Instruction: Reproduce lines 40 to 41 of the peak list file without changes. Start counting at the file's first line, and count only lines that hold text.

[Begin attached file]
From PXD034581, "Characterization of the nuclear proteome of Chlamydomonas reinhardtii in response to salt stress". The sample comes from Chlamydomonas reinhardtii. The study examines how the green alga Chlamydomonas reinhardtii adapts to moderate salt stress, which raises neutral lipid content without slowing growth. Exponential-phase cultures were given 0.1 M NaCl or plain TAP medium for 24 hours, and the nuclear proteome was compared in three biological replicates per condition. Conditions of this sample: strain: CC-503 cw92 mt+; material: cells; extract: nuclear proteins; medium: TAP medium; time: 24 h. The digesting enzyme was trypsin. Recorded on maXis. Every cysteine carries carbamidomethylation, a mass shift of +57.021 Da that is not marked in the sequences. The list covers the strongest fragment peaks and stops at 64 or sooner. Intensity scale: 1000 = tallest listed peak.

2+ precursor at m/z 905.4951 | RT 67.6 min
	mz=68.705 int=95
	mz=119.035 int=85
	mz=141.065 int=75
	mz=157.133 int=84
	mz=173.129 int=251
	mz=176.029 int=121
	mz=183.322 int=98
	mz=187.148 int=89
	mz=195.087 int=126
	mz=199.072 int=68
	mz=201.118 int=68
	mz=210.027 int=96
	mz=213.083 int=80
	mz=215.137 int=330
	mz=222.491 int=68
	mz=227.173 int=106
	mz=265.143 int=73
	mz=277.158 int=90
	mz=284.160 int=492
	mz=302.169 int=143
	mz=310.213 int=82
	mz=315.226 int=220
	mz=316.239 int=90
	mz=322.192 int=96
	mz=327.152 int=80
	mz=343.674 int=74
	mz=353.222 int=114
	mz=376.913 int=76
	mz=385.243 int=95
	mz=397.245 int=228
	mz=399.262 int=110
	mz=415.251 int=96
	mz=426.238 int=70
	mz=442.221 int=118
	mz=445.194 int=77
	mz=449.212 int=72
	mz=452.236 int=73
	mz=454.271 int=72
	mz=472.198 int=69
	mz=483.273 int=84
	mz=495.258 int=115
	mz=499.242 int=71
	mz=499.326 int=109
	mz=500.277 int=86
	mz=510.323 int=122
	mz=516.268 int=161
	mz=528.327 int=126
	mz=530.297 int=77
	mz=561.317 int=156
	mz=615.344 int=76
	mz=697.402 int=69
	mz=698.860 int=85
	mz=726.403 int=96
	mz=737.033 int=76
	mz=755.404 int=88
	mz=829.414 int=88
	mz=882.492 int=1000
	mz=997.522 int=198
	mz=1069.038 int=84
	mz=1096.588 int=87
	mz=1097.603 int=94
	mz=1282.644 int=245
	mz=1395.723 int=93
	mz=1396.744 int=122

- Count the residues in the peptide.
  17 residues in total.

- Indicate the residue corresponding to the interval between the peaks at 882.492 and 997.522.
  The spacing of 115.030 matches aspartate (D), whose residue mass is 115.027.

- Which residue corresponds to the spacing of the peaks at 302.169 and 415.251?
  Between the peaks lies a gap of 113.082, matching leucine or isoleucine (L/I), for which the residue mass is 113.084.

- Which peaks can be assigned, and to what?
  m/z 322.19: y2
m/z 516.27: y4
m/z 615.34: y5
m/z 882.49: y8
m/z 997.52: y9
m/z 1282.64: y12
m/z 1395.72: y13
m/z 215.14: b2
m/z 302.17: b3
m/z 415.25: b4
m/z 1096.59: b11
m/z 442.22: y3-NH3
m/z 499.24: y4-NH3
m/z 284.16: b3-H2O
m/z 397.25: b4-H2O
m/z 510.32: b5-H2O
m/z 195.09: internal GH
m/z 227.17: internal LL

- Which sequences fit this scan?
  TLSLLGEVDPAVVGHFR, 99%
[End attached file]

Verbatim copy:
	mz=454.271 int=72
	mz=472.198 int=69